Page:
I’d messed up some of my early placements of score multipliers, thinking I’d excel at things I actually did quite badly at, so I ended up scoring things like 5 times 1 for the knowledge track instead of 5 times 5. That alone cost me the win; Jordan had managed his score multipliers much more effectively and actually scored well for the things he’d been good at.

Final score – Jordan: 172 / Me: 171 / Olly: 171 / Alba: 97

Yes, that’s about as tight as you can get for the top three positions (although Olly had inadvertently cheated in the early game by not paying for his first factory, so he should probably have been a few points down from there). But anyway, Nippon: it’s not amazing, but it’s very good, and the weight means it’s probably easier to get it played than other games from the same designers, like Madeira or Panamax.

Alba and Jordan left and were replaced by Ali for a three-player Age of Industry on the New England map. As usual for this map, there was a scarcity of coal so things got quite expensive quite quickly, the building slots clogged up and there was a bit of overbuilding towards the end. I didn’t get quite as much coastal presence as I would have liked (and certainly not as much as the other two), but I did manage to build up a fair few higher-level industries inland and get quite a few rail connections laid in lucrative places.

Final score – Olly: 44 / Me: 43 / Ali: 36

stuff

Not enough coastal yellow

I do prefer Brass, but Age of Industry has enough differences to feel like the comparison isn’t entirely fair; it stands up well on its own merits.

Camo joined us for Kingdom Builder, in which I played with my usual lack of panache, but at least I didn’t come last. I just don’t seem to be able to play this game well, although I do always enjoy it. One of the scoring cards was for having a large number of separate blocks of settlements; Camo and Olly picked up more of the special powers that helped with that (like shooting settlements in straight lines across the map) and that was reflected in the scores.

Final score – Camo: 69 / Olly: 61 / Me: 48 / Ali: 42

That was early October. More soon – there’s an all-day session at Newcastle Gamers starting very soon, with possibilities of A Feast for OdinGreat Western Trail and all sorts of other things old and new!

December – Rubbish Month, Good Gaming

December was riddled with calamity and annoyance, including my first Rapid Unscheduled Dismount while cycling as an adult, my first puncture while cycling as an adult and major flood-related phone-line cutouts plus botched repairs. And, of course, no phone line means no broadband, so I’m typing this using my mobile phone as a wifi hotspot. And, of course, living up a hill in the middle of nowhere means the best I can manage in my thick-walled stone house is two bars of patchy 3G reception if I stand on one foot in a corner of the coldest room in the house while reciting the arcane rituals of EE.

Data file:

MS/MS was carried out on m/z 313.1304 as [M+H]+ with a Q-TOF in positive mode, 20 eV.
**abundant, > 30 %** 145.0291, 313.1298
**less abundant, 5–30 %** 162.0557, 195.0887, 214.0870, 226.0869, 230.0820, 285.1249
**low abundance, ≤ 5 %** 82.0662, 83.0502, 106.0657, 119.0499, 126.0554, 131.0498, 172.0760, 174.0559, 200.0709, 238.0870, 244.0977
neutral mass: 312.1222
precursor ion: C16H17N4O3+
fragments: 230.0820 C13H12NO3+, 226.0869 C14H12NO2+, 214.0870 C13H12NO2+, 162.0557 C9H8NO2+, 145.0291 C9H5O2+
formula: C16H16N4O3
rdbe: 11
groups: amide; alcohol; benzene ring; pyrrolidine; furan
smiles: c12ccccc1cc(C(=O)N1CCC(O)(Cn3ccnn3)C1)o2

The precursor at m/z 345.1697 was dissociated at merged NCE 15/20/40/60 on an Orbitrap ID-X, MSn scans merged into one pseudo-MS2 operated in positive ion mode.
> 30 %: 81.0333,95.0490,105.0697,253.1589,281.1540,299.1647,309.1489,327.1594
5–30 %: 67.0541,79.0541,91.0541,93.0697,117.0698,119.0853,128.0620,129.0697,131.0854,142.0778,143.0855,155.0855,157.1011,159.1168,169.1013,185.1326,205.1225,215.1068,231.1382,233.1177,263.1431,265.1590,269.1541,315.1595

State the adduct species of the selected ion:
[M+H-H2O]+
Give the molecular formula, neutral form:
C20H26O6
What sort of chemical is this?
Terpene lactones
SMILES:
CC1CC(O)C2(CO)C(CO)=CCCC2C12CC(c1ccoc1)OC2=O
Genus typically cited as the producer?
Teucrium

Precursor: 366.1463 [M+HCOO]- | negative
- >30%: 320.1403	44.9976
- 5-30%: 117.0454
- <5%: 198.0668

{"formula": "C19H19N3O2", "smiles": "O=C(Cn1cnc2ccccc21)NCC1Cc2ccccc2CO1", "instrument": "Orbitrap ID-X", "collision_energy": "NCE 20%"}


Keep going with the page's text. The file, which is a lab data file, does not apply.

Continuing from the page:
Amongst all that, the only Newcastle Gamers session of the month fell on the day it snowed enough to make the hill on which I live truly dangerous. We’ve lived here for four years and I could count on one hand the number of times I’ve considered the hill too dangerous to drive on. sigh

John and I did fit in a couple of Corbridge sessions though, the first of which was a “quick” play of Carl Chudyk’s latest, Mottainai, followed by HaggisMottainai was interesting, although very difficult to get our heads round on a first play. There’s an awful lot going on, and figuring out exactly how to get cards to the places you want them is pretty tough. I won almost entirely by accident, with a wince-inducing final score of 35–14. Very Chudyk. Haggis was… well, Haggis. It’s a very traditional-feeling climbing/trick-taking game and I suffered from a couple of bad deals and a general lack of competence. John got his own back for the Mottainai drubbing by winning 310–169.

A week later, we reconvened for Nippon, by Madeira/Panamax designers Paulo Soledade and Nuno Bizarro Sentieiro. I really enjoyed this – it managed to boil down a fair chunk of the thinkiness and planning of their previous designs into a smoother, easier-to-digest gaming meal – although I do have a niggling concern about how samey it might feel after just a handful of plays. Never mind, though: I’ve only played it this once so far. A nice tight game, with a victory for me, 200–193.

Because every collection needs at least one game about competing zaibatsu in the Meiji period

Because every collection needs at least one game about competing zaibatsu in the Meiji period

The rest of the month (and the ensuing school holiday) was peppered with family gaming: a Ticket to Ride here, a Castle Panic there, a Ticket to Ride again, followed by K2, with another Ticket to Ride to round things off… Yes, there’s a definite hit in this house. And, of course, M and I continued our marital Pandemic Legacy campaign. To date, we’ve played six games and only lost the most recent (early June) so the board looks relatively unscathed, but there have been some… ahem… developments that mean things certainly aren’t getting any easier any time soon and we’re enjoying the extra challenge.

More to come soon – sooner if the phone line gets mended…